With Even If Your Heart Would Listen, author Elise Schiller wants to capture the memory of her daughter, Giana—athletic, ambitious, allergy-prone, anorexic and, ultimately, heroin-addicted—who died of an overdose in 2014, when she was 33.
Schiller also wants to castigate substance-abuse treatment centers, including some that treated Giana, for failing to provide adequate psychiatric services, blaming people with addiction for their supposed “character flaws,” adhering too rigidly to the Alcoholics Anonymous 12-Step model, and viewing medication-assisted treatment as a crutch.
In her new book, she courageously attempts to do both. But the result—part memoir, part interrogation of the recovery industry—doesn’t fully satisfy either aim. Instead, readers get a too-vague picture of Giana and her family interlaced with Schiller’s critique of substance-abuse treatment, an argument that might have made a succinct and urgent op-ed or magazine article.
Potential for good
And yet, I’m reluctant to find fault with a book that also has the potential to bring good. Schiller’s memoir may help other families affected by addiction feel a bit less alone. It may guide families to seek substance abuse treatment at licensed centers that address the whole person—including their addictions, co-occurring mental health disorders, and spiritual outlooks—and embrace evidence-based treatment with methadone, Suboxone, or similar drugs.
This book may also remind readers that opioid addiction is a ferocious, equal-opportunity scourge that can seize anyone, even a bright, middle-class, college-bound competitive swimmer growing up in the Philadelphia area.
For any parent of a child with addiction, the haunting question is “how”? It’s the query that dogs David Sheff in his 2008 memoir, Beautiful Boy, which chronicles his son Nic’s addiction to crystal meth. It’s the question that leads Schiller, less effectively than Sheff, to examine Giana’s childhood in search of reasons.
What she finds—or, at least, what she relates—too often feels unexamined, cliched, or burdened with can’t-help-it parental guilt. In describing the day of Giana’s birth, Schiller writes of her eagerness to leave the hospital with her newborn daughter: “I didn’t want to be separated from the other kids,” she writes. “Maybe that was a sign, a bad sign. Maybe I should have been content to have a few days just with you.”
Later, describing Giana as a teenager, despondent over a break-up with a boy, Schiller writes of telling her daughter to “enjoy herself…and other similar platitudes. I have wondered since whether I should have taken her heartache more seriously.”
While such second-guessing is understandable, its inclusion makes the book feel emotionally heavy-handed; it also shifts the focus of attention from Giana—the main character, the one I wish I could know and understand—to her mother.
What’s clear is that Giana suffered from a young age: allergies treated with medication that made her nauseated; anorexia severe enough to warrant a stay at Philadelphia’s Renfrew Center (at age 19, she began about 18 months of treatments for her eating disorder); diagnoses of depression and anxiety disorder; addictions to tobacco, marijuana, and eventually, opioids. But she completed her bachelor's degree at the University of Vermont at 24, and later pursued studies as a vet tech. She loved dogs, and worked for awhile in an acute-care vet hospital.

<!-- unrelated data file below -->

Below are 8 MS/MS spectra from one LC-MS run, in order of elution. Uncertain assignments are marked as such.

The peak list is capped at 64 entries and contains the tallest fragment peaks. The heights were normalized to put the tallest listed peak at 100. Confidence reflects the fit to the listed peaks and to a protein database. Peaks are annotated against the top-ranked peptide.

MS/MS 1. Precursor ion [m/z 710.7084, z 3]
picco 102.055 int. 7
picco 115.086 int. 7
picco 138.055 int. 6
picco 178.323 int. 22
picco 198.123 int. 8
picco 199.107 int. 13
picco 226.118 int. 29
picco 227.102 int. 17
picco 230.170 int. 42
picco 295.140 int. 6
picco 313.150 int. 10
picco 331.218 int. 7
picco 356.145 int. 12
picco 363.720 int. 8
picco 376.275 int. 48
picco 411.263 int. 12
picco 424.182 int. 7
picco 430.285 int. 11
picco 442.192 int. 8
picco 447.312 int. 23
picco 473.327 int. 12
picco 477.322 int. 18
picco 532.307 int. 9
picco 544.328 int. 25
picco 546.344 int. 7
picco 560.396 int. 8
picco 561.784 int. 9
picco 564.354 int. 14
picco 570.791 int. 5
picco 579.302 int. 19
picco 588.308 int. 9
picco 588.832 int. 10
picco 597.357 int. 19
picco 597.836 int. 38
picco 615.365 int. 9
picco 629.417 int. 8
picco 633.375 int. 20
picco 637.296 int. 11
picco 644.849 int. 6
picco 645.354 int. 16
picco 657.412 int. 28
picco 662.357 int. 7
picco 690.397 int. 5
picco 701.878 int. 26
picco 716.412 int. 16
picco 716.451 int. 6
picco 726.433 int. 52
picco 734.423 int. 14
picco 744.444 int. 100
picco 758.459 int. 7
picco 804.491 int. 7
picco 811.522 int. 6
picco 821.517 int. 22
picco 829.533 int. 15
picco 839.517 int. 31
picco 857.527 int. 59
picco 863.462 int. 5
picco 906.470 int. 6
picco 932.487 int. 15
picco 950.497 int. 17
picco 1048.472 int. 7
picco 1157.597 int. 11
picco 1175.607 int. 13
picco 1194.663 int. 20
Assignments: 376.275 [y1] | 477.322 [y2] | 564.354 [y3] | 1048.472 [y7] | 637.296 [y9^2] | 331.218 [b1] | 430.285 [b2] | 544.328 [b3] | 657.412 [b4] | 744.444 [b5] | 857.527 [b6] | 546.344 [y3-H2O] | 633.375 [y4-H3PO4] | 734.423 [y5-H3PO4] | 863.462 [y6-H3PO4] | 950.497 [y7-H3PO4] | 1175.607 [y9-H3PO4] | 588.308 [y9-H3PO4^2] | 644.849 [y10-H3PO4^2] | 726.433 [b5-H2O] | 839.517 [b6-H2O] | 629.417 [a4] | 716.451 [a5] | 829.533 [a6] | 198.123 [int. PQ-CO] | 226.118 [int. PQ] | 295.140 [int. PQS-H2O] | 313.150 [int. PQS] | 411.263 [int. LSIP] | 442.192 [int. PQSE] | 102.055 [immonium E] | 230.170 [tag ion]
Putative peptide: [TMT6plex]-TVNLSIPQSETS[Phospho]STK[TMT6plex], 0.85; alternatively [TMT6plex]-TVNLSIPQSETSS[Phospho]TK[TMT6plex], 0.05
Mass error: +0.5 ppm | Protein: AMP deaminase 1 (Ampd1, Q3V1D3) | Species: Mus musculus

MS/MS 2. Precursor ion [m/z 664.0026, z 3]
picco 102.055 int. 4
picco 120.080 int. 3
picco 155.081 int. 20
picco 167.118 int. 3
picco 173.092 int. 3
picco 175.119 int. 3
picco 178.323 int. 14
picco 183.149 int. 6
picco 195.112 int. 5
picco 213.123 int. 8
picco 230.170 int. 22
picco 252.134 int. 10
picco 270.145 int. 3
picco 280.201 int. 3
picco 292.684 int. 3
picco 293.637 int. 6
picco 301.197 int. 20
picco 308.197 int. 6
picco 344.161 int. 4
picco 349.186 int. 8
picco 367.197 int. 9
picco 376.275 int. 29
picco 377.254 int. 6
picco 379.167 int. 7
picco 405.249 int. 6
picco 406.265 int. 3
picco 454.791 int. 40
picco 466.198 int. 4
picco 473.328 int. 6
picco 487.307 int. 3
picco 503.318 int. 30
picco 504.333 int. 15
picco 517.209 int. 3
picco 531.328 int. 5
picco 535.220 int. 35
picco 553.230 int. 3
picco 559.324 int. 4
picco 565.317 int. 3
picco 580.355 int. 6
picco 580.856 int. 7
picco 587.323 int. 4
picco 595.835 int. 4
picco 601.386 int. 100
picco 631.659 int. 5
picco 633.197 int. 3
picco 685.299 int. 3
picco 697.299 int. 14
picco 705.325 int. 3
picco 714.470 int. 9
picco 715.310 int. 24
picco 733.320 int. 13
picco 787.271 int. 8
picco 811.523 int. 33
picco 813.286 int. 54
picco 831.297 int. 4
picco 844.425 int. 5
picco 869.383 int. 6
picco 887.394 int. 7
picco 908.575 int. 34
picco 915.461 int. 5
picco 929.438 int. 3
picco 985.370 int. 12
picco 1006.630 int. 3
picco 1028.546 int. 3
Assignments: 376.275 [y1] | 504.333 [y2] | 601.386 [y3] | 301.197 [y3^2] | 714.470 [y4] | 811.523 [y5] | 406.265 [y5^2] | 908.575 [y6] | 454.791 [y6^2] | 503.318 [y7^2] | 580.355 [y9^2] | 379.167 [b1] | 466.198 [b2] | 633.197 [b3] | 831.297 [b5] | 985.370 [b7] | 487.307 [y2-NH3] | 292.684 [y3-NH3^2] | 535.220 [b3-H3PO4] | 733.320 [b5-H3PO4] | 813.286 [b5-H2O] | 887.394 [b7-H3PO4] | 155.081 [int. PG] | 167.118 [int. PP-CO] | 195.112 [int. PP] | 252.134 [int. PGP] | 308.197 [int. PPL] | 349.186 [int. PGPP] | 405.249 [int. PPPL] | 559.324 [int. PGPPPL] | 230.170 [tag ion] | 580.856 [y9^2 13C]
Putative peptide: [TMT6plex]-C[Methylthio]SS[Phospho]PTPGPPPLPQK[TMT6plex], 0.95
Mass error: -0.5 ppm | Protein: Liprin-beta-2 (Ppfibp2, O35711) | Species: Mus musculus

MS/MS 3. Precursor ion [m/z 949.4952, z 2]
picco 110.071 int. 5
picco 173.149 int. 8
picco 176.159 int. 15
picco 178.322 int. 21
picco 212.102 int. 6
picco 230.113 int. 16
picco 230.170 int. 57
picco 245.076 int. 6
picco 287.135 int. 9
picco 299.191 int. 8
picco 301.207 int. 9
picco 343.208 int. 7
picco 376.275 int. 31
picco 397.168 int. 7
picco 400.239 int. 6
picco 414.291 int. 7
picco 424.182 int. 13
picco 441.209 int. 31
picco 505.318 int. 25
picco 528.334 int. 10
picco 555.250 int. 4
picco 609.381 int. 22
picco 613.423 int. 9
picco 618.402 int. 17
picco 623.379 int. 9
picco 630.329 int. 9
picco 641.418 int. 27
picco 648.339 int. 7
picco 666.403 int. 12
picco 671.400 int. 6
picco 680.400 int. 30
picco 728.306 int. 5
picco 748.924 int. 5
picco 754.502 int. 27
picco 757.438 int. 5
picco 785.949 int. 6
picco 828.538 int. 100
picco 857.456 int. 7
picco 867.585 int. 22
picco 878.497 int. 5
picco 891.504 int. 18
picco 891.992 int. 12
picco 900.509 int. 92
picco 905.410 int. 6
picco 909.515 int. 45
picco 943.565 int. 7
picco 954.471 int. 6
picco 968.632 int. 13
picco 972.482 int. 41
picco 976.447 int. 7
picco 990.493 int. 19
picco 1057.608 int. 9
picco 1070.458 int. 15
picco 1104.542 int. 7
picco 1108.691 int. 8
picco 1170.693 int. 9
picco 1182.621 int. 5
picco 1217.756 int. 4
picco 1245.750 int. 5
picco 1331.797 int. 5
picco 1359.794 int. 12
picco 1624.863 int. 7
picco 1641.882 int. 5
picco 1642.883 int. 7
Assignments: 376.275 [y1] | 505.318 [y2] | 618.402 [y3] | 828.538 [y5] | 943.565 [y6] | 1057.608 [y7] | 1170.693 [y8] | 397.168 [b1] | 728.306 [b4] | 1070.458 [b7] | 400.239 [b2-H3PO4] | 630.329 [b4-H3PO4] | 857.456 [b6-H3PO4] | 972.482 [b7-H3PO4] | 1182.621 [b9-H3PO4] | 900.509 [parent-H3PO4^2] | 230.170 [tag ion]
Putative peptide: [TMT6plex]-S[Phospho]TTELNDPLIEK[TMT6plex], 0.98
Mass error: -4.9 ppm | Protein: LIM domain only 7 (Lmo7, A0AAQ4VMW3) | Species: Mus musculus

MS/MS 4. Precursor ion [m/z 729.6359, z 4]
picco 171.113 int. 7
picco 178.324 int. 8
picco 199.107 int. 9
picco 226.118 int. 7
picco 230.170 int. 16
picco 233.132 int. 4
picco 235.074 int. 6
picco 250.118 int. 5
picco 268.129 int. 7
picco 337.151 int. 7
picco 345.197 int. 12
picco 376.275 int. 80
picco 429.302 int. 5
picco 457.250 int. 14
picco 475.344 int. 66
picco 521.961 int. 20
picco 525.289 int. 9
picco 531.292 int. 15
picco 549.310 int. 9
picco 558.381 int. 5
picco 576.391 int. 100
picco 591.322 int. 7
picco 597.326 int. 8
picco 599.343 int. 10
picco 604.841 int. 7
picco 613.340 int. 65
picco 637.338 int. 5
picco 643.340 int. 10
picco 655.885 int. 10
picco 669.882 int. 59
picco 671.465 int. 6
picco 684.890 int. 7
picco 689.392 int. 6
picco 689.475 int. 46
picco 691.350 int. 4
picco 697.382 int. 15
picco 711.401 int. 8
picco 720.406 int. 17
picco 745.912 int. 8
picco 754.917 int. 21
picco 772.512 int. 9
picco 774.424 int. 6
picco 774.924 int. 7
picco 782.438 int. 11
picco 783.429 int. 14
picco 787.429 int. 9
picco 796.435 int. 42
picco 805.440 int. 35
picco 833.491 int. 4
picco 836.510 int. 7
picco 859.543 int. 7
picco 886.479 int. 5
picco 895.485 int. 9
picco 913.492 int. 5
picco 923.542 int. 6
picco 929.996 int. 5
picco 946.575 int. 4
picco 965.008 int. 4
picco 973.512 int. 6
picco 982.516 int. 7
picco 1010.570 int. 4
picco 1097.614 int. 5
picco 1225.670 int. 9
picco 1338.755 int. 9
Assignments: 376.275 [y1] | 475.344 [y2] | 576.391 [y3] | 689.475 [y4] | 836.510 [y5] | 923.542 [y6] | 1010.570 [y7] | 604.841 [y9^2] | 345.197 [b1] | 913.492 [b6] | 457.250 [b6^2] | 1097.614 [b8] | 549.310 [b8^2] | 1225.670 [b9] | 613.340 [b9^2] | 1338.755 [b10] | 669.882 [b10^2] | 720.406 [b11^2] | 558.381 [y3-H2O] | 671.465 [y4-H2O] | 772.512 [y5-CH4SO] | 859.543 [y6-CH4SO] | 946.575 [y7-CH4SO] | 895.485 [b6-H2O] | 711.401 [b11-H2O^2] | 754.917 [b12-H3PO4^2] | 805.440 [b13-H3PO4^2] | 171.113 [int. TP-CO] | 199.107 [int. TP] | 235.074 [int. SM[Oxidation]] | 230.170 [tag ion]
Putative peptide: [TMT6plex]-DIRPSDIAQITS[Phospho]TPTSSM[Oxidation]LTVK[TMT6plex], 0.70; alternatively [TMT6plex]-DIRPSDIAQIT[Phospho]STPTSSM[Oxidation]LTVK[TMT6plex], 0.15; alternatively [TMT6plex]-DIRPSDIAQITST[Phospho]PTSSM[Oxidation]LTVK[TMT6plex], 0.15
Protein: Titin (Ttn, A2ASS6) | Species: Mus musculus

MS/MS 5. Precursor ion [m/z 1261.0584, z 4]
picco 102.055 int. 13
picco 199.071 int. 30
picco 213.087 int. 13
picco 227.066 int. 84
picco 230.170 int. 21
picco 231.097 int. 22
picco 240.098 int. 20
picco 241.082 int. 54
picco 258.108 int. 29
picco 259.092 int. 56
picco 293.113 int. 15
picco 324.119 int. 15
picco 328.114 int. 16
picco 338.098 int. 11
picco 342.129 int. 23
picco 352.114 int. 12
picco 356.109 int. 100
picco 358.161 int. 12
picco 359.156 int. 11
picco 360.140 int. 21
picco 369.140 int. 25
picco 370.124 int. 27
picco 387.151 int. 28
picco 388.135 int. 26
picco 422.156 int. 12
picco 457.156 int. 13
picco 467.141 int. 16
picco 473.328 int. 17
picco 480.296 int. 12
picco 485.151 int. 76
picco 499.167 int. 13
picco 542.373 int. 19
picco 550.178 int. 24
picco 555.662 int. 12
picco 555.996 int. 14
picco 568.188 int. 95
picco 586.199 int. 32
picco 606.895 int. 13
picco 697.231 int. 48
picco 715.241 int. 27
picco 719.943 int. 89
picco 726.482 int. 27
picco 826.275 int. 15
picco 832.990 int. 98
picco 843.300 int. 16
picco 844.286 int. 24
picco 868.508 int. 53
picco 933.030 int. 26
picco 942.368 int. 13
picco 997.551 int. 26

At age 32, Giana entered drug treatment for the first time. “There’s a lot more going on than you know about, Mom,” she confided in a phone call. The “lot more” included a several-year addiction to Nubain, an injectable drug commonly used by bodybuilders and initially supplied to Giana by a boyfriend.
For the next 20 months, Giana cycled in and out of treatment centers, in and out of relapse, in and out of jobs. Sometimes she received psychiatric help for depression and anxiety; other centers hewed to a 12-Step model that required residents to acknowledge their powerlessness over their addictions and—in Schiller’s view—blamed them for “moral failings” rather than seeing their behavior as the result of a chronic, brain-altering disease.
Schiller is especially enraged at recovery programs that shun medication-assisted treatment, a regimen recognized in 2016 by the National Institute on Drug Abuse as one that can “restore balance to the brain circuits affected by addiction, allowing the patient’s brain to heal while working toward recovery.”
Could those medications have helped Giana? Could earlier intervention have kept her alive? Schiller spent months—and many pages of her book—poring over her daughter’s treatment records in an attempt to answer that question.
I’ve heard the wise adage that storytellers (playwrights, poets, preachers) should “write from their scars, not their wounds.” Perhaps it was too soon for Schiller to attempt this book; Giana died in 2014, and Schiller began almost immediately to dig through diaries and medical documents. The book emerged five scant years later—too soon, perhaps, for any parent to climb from an abyss of rage and grief in order to find clarity as a writer.
I found myself wishing Schiller had waited, wondering if more time and perspective might have borne a book with fewer details of Giana’s treatment and a richer sense of story—even one that ends, as we know from page one, in such deep sorrow.
Editor's note: an earlier version of this article incorrectly stated that Giana began drug treatment for the first time at age 22. She began drug treatment at age 32. We regret the error.
What, When, Where
Even If Your Heart Would Listen: Losing My Daughter to Heroin. By Elise Schiller. SparkPress, August 27, 2019. 245 pages, softcover; $16.95. Click here.